Stretching has become a much debated topic in recent times. For years it was touted as the key to restoring flexibility, improving athletic performance, and reducing injuries. Then stretching, particularly passive stretching, fell out of popularity in favor of more dynamic moves that were designed to prepare the body for sport. Passive stretching is reserved for after the workout, and even then its value is controversial.
What is Fascial Stretch Therapy?
Enter Fascial Stretch Therapy (or FST), a type of stretching that targets not only the muscles, but the fascia, the connective tissue that surrounds muscles, bones, and joints. FST also targets the entire joint and joint capsule, using traction to remove restrictions from movement and to stimulate lubrication. A therapist will gently pull and move the arms, legs, spine, and neck in a smooth motion through varying planes of movement. There is no pain, not even discomfort. Instead, the gentle movement is stimulating and relaxing at the same time.
The problem with many standard stretching programs is, well, they are standard. An athlete will finish her workout, run through her “usual” stretches, maybe paying extra attention to tight hips, sometimes pushing through some pain to get that final stretch. Sadly, this type of stretching is not effective and may even be causing more tightness and inflexibility. When you cause pain with stretching, your muscles respond to protect themselves, tightening up in a rebound type effect.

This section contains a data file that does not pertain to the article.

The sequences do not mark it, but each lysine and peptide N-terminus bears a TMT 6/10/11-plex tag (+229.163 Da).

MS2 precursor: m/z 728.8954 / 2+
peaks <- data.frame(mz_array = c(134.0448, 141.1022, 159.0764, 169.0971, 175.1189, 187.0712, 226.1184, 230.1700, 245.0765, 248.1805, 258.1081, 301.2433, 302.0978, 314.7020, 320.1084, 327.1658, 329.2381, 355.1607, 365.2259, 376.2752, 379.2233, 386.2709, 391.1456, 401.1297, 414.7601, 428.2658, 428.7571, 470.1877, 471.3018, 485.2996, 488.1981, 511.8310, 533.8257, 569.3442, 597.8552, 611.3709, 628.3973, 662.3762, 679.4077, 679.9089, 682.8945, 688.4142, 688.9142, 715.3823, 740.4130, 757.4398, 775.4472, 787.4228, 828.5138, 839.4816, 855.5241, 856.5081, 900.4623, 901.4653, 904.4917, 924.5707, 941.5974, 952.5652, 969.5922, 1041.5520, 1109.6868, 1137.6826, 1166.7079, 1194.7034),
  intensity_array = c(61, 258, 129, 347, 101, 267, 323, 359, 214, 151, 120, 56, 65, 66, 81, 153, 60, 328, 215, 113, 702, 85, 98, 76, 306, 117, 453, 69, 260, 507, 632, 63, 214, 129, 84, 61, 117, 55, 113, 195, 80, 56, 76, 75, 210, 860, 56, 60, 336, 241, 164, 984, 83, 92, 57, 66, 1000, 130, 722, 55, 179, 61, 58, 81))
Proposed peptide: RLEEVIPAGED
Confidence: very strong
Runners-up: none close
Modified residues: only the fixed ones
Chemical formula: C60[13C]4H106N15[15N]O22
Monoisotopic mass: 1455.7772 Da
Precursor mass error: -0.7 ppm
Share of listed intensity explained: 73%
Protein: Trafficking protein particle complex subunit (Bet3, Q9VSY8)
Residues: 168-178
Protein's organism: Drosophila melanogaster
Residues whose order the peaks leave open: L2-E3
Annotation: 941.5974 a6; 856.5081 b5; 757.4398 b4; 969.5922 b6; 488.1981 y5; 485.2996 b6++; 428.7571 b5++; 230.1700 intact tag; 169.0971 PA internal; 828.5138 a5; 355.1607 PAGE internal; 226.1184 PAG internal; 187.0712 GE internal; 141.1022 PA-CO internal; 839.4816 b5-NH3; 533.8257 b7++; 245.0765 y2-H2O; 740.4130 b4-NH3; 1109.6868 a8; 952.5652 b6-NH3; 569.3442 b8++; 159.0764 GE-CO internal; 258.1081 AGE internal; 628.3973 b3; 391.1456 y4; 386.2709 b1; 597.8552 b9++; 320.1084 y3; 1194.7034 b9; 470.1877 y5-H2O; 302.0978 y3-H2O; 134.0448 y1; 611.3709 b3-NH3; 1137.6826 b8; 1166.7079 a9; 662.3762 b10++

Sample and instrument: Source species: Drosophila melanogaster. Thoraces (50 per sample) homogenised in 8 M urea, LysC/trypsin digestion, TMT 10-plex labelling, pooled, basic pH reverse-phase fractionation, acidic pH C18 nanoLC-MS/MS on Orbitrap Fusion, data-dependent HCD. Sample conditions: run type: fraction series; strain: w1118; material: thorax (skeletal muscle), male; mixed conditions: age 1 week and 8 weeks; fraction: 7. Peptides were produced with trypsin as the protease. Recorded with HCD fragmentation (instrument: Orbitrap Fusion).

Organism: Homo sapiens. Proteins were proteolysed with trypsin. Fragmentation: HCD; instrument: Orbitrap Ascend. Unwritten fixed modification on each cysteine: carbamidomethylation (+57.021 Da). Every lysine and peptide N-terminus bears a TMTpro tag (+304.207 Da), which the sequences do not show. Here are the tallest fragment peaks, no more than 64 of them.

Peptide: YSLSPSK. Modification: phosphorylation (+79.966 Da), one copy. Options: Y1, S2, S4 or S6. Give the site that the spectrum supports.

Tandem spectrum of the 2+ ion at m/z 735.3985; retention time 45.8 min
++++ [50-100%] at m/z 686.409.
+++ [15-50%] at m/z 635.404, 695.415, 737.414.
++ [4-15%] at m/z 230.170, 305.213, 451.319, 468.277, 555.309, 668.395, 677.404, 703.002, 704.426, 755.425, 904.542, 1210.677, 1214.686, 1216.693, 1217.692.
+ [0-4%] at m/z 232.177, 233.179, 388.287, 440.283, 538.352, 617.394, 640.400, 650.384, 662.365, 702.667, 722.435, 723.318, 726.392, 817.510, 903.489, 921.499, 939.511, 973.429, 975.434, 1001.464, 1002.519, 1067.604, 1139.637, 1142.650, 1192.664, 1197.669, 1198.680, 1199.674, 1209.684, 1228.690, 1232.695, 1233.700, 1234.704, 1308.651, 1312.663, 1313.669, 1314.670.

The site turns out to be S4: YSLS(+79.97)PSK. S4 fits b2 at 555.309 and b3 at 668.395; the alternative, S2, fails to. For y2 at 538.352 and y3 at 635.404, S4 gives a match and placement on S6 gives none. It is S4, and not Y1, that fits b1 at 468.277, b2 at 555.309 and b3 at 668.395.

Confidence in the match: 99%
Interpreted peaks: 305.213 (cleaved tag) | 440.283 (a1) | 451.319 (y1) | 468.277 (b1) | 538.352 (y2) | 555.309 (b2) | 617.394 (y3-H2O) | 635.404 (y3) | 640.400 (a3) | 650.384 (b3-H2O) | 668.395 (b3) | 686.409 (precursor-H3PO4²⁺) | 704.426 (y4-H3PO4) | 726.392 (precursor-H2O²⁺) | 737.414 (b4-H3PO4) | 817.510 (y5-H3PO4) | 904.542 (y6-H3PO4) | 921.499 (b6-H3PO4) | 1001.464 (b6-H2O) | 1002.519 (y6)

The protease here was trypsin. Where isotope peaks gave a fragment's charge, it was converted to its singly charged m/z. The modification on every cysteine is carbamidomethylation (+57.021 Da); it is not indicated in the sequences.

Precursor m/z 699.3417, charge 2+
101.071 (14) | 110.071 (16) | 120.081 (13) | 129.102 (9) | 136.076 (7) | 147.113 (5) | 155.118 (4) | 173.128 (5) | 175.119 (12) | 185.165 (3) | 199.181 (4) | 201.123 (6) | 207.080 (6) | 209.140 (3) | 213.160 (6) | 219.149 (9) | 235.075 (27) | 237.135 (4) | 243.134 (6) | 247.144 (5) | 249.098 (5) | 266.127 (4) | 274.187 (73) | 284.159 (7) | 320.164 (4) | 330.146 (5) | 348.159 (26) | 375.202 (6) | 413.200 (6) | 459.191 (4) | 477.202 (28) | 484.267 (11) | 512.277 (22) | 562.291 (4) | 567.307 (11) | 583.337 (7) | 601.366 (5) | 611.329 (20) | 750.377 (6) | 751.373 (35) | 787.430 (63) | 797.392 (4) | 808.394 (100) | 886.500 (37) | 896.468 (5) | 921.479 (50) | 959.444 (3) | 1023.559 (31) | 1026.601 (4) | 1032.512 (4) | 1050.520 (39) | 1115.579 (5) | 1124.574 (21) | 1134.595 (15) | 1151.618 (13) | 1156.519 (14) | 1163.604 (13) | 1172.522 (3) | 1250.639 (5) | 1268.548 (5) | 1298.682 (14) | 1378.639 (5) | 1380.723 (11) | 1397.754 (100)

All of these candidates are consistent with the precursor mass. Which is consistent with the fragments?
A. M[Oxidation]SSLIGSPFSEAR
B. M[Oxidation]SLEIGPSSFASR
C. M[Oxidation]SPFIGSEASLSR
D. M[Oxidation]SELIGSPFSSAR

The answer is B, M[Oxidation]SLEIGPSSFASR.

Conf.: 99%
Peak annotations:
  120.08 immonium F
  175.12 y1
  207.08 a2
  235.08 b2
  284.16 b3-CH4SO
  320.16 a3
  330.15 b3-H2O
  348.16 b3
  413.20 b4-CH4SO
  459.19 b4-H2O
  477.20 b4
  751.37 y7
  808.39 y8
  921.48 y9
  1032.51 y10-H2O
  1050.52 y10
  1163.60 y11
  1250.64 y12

By contrast, a Fascial Stretch Therapist will evaluate their client, looking for imbalances, as well as the source of those imbalances. Then using breath to help with movement, the therapist will first warm up the joints and muscles with undulating stretching to maximize blood flow. Then using techniques of slow undulating movement, as well as traction (gently pulling to create space in the joint) and modified PNF ( proprioceptive neuromuscular facilitation), synchronized with the breath, the therapist will stretch the entire body, following a logical anatomical order, to lengthen muscle, increase range of motion, and improve flexibility.
10 Benefits of Fascial Stretch Therapy
- Increase Range of Motion
- Muscular Balance and Symmetry
- Improved Performance
- Reduced Pain
- Reduced Risk of Injury
- Improved Posture
- Improved Muscle Function
- Improved Circulation
- Decrease Compression and Impingement in the Joints.
- Improved Energy
The effects are cumulative. It took a while to develop the imbalances and stiffness in your body. It will take a while to reap the benefits of FST. But, that being said, you can feel immediate benefits, even after your first session.
Remember, I am not (yet) a certified Fascial Stretch Therapist. I will be studying and preparing for the class that I’m taking in August. My information comes from my experience as a client, as well as from the Stretch to Win website, and the book, Stretch to Win, which is written by Ann Frederick and Christopher Frederick, the developers of Fascial Stretch Therapy.
The above, by the way, is an affiliate link. I will make a few cents if you purchase that book through Amazon. Other than that I have received no compensation for this post. I have experienced FST first hand and I’m a believer in the benefits.
Linking up with Jill for Fitness Friday!
Have you heard of fascial stretch therapy? Have I piqued your interest? You can find a list of certified FST therapists on the website.